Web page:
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Jack Young leads in campaign funds, but Baltimore’s mayor will face a fed-up and traumatized electorate in April’s election. | COMMENTARY

Stuffed animals hang as a memorial to Edward Calloway, who was fatally shot on the corner of Monroe and McHenry Streets in southwest Baltimore. Two people were killed on the same corner in November, marking the city's 299th and 300th homicide for 2019.
Stuffed animals hang as a memorial to Edward Calloway, who was fatally shot on the corner of Monroe and McHenry Streets in southwest Baltimore. Two people were killed on the same corner in November, marking the city's 299th and 300th homicide for 2019.(Jerry Jackson/Baltimore Sun)

Fourteen weeks out from the Democratic primary, Jack Young finds himself sitting on top of a pile of campaign contributions (nearly $960,000 cash on hand) from supporters who apparently think that, with Baltimore’s crime crisis entering its sixth year, the way to go is status quo.

How did Young end up on top of the money pile among candidates for mayor? It seems like only yesterday that, as Catherine Pugh’s replacement, his stated purpose was to right a listing ship, not take its helm for a long cruise.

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Let’s run the timeline:

April 1, 2019: Pugh takes a paid leave of absence as mayor in the midst of the Healthy Holly scandal. City Council President Bernard C. “Jack” Young takes over as ex officio mayor, promising to be a “stabilizing force” in City Hall. He expresses no interest in running for mayor in 2020. “I am interested in being president of City Council,” he says. “I thought, at one time, the mayor’s office was something I wanted. But I love being City Council president. That job is one of the best jobs you can have in city government.” He later adds: “I’m just going to do this [mayoralty] as a placeholder. I will be running for the president of the City Council of Baltimore.”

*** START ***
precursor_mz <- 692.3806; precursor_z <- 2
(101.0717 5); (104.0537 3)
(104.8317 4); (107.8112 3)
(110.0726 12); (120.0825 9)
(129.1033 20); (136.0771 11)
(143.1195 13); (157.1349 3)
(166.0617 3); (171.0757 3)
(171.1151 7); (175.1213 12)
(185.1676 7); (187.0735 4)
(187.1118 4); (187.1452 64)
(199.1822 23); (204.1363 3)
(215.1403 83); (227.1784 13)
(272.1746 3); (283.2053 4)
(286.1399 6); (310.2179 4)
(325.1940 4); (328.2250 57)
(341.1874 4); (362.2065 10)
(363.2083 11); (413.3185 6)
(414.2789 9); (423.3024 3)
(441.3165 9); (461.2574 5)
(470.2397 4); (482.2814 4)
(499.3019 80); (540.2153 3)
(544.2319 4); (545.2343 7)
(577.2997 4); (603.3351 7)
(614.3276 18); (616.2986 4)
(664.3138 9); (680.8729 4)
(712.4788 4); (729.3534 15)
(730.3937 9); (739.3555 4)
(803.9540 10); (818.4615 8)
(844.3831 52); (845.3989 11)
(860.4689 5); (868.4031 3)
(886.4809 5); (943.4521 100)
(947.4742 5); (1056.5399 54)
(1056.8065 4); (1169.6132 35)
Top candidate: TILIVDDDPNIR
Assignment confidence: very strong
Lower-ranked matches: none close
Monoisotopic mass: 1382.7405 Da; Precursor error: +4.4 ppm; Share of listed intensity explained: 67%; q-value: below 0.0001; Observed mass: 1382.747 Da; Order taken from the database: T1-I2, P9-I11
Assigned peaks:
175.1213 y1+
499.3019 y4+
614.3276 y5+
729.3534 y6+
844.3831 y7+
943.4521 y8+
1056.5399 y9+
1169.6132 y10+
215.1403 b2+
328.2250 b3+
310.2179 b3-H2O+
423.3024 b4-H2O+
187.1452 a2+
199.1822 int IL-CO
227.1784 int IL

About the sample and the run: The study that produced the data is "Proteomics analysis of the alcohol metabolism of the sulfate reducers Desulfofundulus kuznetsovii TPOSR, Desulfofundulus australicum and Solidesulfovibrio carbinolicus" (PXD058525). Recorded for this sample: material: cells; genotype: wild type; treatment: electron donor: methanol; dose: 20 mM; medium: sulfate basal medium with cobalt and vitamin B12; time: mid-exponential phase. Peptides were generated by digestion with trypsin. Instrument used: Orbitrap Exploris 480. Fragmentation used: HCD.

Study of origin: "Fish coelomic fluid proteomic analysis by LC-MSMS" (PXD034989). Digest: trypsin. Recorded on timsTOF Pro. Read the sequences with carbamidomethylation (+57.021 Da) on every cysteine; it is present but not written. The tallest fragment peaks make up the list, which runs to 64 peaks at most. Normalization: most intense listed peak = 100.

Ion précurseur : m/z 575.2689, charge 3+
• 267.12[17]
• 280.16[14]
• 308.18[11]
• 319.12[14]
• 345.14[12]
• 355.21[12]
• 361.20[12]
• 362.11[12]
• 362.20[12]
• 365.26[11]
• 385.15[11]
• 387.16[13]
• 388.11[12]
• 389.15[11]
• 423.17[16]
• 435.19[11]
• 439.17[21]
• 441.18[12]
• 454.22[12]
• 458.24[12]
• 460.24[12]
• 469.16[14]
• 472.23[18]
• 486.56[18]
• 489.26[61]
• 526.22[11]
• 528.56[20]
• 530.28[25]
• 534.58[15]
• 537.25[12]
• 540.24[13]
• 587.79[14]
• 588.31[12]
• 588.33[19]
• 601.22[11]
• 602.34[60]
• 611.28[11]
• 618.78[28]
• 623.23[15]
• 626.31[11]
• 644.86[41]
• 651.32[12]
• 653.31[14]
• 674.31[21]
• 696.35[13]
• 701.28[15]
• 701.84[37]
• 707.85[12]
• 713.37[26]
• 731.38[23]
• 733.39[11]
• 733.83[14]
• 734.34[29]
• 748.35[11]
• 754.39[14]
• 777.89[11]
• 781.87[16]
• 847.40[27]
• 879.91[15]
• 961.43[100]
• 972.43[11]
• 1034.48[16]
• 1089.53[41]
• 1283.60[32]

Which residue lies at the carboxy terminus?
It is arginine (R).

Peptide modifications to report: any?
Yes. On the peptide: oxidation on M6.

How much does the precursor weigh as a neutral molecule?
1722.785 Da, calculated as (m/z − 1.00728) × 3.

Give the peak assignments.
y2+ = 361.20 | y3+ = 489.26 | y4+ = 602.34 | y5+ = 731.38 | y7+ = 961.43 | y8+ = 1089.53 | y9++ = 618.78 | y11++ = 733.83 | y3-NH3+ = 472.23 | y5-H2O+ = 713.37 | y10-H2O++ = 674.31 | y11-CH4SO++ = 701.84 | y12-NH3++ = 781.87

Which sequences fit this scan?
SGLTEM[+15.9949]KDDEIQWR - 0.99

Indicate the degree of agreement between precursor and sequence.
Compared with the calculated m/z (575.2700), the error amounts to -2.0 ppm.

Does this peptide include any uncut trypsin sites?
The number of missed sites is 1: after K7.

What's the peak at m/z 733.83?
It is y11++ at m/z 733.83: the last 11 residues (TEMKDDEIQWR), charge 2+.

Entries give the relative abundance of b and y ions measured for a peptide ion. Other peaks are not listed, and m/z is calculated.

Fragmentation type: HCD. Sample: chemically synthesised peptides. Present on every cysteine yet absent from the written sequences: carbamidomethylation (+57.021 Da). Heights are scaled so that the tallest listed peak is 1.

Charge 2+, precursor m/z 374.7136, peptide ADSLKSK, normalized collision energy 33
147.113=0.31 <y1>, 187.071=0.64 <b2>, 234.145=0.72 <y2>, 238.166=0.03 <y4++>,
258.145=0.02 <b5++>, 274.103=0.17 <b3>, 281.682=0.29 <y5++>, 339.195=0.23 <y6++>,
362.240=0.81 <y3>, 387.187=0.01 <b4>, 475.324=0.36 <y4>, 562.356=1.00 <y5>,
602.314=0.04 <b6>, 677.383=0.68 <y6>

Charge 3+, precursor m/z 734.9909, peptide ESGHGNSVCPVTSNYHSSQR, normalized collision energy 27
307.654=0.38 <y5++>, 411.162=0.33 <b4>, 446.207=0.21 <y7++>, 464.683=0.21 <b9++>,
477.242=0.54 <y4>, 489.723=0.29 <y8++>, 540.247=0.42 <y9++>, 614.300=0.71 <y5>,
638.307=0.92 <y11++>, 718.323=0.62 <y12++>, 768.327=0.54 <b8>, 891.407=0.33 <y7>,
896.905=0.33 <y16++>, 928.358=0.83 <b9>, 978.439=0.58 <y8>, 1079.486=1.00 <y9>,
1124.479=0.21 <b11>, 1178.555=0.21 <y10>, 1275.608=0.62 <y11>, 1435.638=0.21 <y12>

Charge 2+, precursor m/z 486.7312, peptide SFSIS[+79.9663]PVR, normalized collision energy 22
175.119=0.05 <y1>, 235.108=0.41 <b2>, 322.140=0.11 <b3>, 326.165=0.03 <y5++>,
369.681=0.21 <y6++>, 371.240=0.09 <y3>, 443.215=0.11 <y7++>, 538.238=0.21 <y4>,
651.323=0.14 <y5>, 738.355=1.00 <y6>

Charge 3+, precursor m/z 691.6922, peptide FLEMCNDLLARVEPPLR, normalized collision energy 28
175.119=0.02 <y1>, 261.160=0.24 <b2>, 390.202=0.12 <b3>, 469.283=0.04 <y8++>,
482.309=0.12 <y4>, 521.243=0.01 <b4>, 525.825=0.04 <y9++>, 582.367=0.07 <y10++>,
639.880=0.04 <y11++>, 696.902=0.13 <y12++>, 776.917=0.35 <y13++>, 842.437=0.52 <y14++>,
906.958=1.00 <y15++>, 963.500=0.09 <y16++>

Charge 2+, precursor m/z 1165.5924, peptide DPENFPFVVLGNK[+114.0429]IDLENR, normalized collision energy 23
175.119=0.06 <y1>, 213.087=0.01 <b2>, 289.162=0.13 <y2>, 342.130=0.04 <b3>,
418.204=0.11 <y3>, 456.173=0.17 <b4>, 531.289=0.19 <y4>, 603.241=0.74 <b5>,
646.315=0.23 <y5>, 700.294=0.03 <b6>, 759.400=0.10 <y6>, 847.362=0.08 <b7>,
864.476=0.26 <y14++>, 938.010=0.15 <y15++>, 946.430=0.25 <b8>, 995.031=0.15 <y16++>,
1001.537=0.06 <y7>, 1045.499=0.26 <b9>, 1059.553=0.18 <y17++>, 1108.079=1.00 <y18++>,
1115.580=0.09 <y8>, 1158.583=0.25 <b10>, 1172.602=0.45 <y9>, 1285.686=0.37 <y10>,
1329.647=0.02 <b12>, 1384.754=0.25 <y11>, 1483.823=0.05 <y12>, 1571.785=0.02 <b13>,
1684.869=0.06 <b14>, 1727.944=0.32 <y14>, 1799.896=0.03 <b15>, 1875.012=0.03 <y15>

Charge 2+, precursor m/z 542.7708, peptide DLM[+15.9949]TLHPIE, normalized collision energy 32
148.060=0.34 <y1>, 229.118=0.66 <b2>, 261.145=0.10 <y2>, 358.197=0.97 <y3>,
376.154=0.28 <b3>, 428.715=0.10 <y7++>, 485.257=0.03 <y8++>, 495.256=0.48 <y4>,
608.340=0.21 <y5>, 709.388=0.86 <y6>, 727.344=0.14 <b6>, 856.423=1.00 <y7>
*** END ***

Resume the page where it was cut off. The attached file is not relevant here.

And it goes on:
April 23: Asked about the possibility of Pugh returning to City Hall and assuming her duties again, Young says, “I would hate to see it.” Though he resists calling for Pugh’s resignation, Young probably senses that she’s not coming back.

May 2: Pugh resigns as mayor in the midst of investigations of her self-published children’s books.

May 9: Young takes the oath as mayor. City Councilman Brandon Scott, elected by his peers to be the council’s new president, hints at running for mayor in 2020.

July 9: Just two months later, Young tells The Sun’s Luke Broadwater that he is considering running for mayor, too. Suddenly, all talk about being a mere “placeholder” looks like ... just talk. “If I want to change my mind and run for mayor, that’s an option I have,” Young says. “I’m considering all options.” Young claims Scott’s election as council president — something Young neither wanted nor anticipated — made him change his thinking. While the buzz has Scott running for mayor (and he enters the race two months later) nothing really stops Young from running for council president again. But, stuff happens.